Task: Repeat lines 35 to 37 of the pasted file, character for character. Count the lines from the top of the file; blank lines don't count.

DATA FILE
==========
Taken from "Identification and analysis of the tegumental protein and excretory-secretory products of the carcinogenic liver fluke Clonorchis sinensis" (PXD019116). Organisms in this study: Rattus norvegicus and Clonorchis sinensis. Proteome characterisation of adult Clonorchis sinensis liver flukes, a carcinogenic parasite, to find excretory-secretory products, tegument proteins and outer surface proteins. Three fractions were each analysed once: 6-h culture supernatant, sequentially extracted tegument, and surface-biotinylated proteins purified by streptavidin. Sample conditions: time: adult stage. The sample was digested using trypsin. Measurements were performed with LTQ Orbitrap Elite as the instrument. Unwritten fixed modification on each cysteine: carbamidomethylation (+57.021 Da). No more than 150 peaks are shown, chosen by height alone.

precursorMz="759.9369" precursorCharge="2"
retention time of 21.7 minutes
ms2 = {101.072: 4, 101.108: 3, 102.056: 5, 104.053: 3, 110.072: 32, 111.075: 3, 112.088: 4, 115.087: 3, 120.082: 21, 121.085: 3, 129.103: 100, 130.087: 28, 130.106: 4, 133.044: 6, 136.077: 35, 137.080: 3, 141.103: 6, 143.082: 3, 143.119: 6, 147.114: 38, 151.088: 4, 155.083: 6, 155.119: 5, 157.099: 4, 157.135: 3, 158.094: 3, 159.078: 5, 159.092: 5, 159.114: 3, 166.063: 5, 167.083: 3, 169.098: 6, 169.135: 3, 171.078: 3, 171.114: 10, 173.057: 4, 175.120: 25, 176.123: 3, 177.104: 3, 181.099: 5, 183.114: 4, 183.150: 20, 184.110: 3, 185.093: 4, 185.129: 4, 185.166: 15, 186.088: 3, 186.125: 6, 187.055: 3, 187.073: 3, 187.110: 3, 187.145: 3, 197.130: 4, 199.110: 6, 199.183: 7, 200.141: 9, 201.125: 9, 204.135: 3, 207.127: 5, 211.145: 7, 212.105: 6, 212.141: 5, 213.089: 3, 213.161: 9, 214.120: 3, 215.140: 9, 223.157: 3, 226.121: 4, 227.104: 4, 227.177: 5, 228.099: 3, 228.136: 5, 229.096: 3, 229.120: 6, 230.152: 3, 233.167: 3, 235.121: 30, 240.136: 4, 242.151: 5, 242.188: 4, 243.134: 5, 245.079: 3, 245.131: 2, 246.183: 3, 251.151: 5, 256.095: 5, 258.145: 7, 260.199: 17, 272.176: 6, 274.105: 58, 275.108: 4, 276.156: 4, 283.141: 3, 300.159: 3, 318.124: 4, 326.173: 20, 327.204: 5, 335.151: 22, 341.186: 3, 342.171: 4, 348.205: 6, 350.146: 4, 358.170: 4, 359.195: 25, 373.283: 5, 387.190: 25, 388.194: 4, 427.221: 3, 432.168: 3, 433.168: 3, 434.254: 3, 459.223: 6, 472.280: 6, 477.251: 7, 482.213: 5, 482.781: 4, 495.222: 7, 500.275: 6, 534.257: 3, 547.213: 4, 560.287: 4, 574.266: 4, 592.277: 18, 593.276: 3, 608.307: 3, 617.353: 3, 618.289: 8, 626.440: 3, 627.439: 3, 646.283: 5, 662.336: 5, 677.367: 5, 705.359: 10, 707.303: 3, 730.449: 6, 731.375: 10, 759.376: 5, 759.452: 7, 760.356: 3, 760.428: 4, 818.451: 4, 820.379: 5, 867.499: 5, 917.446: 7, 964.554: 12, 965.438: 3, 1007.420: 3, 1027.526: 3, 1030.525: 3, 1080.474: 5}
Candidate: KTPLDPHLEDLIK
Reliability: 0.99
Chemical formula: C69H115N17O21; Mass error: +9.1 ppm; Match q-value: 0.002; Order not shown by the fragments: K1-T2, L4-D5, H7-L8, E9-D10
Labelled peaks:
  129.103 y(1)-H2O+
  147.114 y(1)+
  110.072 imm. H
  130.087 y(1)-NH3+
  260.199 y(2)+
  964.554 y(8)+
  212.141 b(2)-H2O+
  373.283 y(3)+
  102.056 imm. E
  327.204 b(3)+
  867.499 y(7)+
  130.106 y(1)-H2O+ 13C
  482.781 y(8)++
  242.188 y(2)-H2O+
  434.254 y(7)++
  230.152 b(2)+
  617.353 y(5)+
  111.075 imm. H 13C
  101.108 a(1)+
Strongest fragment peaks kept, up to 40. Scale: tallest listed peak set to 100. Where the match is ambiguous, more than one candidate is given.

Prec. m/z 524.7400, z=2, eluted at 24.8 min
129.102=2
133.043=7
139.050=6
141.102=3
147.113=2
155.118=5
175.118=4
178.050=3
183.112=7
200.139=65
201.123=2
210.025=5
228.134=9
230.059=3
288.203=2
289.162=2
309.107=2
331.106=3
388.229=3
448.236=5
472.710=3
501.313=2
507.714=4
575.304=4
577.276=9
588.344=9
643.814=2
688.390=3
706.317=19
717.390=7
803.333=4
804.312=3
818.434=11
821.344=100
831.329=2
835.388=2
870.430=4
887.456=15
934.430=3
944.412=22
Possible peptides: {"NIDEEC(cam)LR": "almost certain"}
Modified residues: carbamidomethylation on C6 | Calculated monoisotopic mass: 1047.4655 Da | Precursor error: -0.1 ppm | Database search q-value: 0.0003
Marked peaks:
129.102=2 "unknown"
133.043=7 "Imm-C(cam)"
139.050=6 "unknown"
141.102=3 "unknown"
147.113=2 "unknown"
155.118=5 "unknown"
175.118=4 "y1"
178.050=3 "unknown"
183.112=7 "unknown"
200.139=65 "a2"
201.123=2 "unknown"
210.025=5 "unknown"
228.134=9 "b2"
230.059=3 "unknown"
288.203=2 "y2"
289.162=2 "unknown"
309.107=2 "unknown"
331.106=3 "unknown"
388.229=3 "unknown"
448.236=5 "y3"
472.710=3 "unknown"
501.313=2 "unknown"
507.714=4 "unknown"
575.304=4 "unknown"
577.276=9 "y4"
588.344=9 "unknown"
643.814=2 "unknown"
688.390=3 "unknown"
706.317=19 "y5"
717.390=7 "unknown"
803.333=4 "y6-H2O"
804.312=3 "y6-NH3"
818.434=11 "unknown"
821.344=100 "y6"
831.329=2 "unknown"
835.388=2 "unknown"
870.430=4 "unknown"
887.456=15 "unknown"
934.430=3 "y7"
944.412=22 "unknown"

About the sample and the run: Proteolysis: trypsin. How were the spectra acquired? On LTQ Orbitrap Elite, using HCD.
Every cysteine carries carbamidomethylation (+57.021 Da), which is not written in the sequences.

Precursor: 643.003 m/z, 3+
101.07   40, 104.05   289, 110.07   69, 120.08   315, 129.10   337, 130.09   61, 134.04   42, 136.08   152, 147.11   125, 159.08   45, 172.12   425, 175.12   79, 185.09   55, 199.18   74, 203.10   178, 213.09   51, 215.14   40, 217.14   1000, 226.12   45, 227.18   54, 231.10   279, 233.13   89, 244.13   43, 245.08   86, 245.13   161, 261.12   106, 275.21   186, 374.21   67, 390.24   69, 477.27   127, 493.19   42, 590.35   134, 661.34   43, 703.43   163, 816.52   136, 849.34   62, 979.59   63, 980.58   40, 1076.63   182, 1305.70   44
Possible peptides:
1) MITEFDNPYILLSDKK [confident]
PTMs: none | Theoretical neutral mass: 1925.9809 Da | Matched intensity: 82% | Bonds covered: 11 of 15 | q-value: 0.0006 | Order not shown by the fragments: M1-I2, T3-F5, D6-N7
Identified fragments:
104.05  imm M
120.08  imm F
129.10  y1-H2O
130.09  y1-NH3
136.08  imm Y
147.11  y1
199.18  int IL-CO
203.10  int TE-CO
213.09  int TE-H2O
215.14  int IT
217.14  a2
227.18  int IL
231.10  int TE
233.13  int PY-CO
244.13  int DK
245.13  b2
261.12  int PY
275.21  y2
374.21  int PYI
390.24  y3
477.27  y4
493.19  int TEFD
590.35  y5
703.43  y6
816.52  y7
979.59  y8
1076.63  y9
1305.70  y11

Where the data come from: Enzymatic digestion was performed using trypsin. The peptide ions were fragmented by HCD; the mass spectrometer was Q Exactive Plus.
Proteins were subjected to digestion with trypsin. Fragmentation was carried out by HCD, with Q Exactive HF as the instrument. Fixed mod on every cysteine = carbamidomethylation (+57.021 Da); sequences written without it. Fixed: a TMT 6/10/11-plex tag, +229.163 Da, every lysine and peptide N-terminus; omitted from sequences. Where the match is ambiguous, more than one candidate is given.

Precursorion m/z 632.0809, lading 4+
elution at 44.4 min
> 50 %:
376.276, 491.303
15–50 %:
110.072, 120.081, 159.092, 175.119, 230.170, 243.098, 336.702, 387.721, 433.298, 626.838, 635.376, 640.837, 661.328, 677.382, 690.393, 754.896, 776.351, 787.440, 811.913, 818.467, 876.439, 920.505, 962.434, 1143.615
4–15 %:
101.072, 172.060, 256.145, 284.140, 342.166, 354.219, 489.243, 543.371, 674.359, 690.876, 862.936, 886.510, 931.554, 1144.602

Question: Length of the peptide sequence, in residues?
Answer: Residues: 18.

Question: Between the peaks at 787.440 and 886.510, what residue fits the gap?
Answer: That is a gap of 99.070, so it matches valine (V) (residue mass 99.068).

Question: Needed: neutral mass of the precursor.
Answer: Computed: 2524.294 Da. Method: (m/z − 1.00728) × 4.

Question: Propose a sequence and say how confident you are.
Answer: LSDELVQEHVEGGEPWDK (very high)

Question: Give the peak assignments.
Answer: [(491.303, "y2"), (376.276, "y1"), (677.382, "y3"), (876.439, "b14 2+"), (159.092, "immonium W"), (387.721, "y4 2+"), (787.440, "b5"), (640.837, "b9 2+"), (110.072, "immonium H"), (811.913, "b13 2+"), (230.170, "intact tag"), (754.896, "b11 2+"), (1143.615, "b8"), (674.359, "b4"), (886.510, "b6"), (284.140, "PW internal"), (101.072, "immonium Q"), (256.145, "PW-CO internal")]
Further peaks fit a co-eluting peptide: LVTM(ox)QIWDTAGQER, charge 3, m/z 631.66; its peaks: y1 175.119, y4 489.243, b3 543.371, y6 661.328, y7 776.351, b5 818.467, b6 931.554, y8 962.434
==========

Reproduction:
155.118=5
175.118=4
178.050=3